Somewhere far, far away there existed a village, existing far away as nothing more than a floating island in the void of space. The village was enclosed by high cliffs, but this had never stopped anybody from sitting idly on them as the walls were nothing more than the edges of the high forests and open plains. You could reach them from the many paths upwards from the forest or even sometimes going up the walls. When the residents of this village stood at any of the edges and looked out, they saw the stars in every direction. From anywhere in the village, you would only have to look upwards and you’d see them. Every week or so the people would wake and they would find everything they needed at the glade at the forest at the highest point of the island. People had tried to see it firsthand, but they’d never been successful. The village took this to be a gift from the universe and were thankful in return. Nobody truly knew how old the island was. Maybe it was as old as the stars themselves.
The day everything was set into motion was the day a lone traveller arrived. Some say he was drifting for an indeterminable amount of time, some say he’d strayed from his original destination, and others would say it was fate; nobody, not even him, knew how he got here. He wore thick white clothing with some sort of equipment attached and was tapping something held in his hands. With his greying hair and weariness, he looked like he was somewhere between 40 and 60 and wore a confused yet concerned expression on his face as he put away the device and slowly walked away from the clearing towards the forest and towards the first building, the town hall.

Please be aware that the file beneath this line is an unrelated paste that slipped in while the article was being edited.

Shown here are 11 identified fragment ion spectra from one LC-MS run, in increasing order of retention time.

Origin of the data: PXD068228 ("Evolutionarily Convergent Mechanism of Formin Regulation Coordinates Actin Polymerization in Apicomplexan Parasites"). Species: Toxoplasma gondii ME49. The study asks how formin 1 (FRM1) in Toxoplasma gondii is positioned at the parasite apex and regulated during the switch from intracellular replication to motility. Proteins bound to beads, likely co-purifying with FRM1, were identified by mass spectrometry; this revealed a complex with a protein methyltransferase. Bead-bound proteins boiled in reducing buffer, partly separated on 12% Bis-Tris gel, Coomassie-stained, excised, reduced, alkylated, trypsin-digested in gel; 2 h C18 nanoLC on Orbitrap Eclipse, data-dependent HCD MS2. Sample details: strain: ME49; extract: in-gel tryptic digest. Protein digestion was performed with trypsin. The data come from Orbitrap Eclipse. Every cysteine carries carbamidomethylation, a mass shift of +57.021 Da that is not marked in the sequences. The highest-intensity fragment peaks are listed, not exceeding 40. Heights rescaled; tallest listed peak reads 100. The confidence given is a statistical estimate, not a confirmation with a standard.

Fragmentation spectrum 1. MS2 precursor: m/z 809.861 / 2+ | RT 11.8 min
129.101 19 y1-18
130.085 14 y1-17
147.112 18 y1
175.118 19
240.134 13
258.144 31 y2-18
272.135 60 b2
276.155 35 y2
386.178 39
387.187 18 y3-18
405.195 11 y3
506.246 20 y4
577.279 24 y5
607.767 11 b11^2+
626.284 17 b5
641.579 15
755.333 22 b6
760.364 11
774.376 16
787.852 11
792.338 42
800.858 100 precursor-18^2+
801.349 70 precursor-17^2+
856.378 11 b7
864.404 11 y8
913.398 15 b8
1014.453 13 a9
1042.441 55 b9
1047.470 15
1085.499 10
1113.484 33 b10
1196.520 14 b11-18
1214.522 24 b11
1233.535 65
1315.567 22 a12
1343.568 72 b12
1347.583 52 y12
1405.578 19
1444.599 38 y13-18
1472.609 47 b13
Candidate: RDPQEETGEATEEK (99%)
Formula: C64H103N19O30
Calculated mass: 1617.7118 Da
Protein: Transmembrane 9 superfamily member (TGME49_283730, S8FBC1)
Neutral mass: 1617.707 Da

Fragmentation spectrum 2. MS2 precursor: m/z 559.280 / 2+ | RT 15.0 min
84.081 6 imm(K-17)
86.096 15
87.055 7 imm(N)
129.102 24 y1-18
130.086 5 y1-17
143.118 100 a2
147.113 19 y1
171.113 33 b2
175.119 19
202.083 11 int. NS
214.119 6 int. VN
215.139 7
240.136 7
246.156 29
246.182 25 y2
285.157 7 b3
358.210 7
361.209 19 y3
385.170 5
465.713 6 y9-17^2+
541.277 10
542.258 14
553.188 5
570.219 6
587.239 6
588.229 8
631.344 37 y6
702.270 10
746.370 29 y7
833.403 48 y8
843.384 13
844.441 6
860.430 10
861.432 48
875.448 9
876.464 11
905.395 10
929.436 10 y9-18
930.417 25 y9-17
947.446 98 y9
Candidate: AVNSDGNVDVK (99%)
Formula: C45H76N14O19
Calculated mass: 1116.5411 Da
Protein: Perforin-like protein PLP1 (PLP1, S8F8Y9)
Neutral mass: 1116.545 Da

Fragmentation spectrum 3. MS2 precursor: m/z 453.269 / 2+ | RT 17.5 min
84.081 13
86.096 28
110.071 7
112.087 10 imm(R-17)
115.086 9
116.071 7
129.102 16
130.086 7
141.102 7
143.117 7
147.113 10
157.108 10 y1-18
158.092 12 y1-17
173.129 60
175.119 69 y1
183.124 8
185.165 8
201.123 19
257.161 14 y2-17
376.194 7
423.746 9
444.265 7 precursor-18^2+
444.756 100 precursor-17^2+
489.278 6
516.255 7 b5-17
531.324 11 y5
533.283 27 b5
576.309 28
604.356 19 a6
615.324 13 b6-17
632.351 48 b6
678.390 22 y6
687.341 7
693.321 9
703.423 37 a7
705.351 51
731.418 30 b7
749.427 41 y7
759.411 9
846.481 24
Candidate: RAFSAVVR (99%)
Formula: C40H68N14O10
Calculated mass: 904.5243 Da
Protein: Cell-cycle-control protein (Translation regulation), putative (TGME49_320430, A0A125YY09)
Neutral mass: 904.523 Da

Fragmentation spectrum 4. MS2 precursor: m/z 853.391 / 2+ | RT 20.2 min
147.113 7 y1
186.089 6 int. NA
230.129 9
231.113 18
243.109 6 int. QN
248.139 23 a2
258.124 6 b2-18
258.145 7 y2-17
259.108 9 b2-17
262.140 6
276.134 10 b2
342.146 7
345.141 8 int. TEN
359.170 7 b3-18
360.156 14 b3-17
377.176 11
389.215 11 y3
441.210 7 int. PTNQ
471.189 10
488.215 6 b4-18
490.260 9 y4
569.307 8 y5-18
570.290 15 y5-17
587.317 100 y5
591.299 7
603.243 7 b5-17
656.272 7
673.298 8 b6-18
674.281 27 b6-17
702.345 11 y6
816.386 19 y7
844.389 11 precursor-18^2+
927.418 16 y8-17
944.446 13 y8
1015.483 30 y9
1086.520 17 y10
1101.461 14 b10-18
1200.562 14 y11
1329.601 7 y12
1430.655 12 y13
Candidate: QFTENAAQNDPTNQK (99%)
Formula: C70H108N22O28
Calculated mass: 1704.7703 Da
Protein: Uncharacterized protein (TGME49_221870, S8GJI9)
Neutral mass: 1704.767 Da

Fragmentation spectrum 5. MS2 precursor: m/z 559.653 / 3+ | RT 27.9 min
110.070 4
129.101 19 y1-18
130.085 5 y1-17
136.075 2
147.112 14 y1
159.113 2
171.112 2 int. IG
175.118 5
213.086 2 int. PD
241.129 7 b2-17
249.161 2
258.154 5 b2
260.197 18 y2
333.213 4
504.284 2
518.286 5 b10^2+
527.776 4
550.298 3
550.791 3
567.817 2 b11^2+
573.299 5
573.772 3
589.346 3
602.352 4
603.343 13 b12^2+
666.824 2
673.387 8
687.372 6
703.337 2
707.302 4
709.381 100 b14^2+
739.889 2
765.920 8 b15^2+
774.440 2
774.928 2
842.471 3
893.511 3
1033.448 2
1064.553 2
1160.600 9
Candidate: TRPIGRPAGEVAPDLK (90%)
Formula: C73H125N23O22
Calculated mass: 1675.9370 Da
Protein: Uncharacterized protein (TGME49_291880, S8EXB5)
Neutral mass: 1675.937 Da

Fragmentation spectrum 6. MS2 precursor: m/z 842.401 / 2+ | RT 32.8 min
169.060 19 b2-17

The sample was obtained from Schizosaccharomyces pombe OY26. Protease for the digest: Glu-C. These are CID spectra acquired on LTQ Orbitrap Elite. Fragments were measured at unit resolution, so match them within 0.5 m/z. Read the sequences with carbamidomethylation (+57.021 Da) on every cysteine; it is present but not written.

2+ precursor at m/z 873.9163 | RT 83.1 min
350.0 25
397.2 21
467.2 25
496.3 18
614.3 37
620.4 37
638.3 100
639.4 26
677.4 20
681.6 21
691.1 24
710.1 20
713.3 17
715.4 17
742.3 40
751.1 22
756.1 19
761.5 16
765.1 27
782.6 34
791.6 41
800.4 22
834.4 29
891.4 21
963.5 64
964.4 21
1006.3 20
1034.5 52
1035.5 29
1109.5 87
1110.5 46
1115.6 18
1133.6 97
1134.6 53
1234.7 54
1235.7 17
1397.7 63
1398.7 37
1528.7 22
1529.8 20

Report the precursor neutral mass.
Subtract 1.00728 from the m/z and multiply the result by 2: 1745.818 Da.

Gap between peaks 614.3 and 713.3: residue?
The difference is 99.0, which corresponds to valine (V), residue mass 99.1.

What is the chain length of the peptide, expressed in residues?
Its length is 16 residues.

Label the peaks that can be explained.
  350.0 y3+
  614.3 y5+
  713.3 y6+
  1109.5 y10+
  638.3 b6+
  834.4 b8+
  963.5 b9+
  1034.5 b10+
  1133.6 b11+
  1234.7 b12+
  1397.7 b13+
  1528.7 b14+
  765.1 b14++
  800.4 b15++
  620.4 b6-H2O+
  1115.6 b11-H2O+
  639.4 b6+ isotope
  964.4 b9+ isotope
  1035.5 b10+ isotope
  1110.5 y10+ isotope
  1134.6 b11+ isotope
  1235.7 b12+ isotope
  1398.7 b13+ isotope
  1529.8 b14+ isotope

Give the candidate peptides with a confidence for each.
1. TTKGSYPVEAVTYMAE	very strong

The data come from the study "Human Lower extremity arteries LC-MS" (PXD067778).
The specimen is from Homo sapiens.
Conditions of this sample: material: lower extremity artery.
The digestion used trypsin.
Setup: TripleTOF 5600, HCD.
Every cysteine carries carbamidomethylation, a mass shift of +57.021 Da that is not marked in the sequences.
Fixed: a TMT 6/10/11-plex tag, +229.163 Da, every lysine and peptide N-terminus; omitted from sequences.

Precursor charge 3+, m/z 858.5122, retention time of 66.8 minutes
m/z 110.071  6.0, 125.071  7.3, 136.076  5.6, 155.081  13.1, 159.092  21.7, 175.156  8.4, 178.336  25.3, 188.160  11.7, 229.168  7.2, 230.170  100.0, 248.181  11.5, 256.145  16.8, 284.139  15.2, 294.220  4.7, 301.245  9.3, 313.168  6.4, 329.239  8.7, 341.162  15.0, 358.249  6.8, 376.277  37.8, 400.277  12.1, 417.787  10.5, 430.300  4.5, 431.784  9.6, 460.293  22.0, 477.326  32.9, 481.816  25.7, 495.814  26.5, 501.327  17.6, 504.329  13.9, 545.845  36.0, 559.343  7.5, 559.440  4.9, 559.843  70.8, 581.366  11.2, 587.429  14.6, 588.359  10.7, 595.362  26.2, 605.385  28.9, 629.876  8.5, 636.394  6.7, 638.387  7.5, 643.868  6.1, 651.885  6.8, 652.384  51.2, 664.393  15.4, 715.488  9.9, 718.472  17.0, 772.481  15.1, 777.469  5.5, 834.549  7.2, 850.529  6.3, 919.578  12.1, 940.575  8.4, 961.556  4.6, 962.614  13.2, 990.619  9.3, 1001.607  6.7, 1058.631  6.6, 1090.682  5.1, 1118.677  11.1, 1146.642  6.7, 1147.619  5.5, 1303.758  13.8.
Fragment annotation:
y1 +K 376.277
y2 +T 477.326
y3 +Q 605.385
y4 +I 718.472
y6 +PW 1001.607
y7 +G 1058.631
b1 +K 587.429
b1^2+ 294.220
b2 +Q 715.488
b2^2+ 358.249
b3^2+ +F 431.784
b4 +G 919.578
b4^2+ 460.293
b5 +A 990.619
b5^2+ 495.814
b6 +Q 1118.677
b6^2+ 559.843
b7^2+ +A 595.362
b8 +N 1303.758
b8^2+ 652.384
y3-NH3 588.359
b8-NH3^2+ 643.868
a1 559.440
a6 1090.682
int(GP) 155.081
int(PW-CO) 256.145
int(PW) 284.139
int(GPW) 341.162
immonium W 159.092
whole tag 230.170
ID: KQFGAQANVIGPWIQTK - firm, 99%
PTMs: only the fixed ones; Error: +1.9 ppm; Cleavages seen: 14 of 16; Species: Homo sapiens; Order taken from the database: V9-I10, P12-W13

“Where am I…?” He faced the first person to step forward, a man slightly larger than him with and around 10 years older. “Excuse me, do you know where I am?” The mayor responded. “Welcome! This is the village of Terna. We haven’t seen anybody from out there for a long, long time.” The mayor paused, briefly remembering that what he was doing was in fact the right course of action. “We have plenty of places for you to stay. Come, we’ll get you a spare room in our village hall.” The traveller politely smiled but still seemed concerned. “Wait. I…still have some questions.” He stepped forward and took a breath. “I am Adam Reyes. I work for an agency focusing on space travel. I was on my way to a planet to set up some equipment there but before I know it, I’m lost and nowhere. They won’t be making the return journey for a month.” He seemed desperate when he asked. “Do you know anything about where we are? How I could get home? Even how I could contact them?”
A silence fell. Half the village was watching from a distance and two boys of around 13 sat on one of the high forest walls watched, faces hidden by shadow cast by trees but still seemed somewhat sorry for someone so far from home. The mayor looked down, sorrowful, then looked up again. “I’m sorry. I don’t have any answers. All I can offer is a place here.” The traveller smiled more warmly this time. “I’ll take it.” The mayor’s advisers, a young couple, both laughed faintly out of relief, for they knew that no matter if he made it home or not, he’d be alive and well.
The traveller was shown his room and was changed into more suitable clothes. He was given food and drink and things to pass the time. The mayor’s advisers even took time to show him around Terna. “Here!” One half of the couple exclaimed. She looked up at the tree standing taller than the rest of the forest. The other half walked up slowly beside her and put on a lighthearted face that dared him to do it. “I’ve never seen anybody climb that tree. The branch missing from the middle means nobody can get up there.” Despite his training, he backed down “Well, I don’t know…I haven’t climbed trees since I was a kid.” In unison they protested. “Come on!” “Well, here goes…” The traveller climbed the tree with some difficulty due to his time spent in space. But he’d trained long to get where he was now, even if it wasn’t the place he was aiming to get to.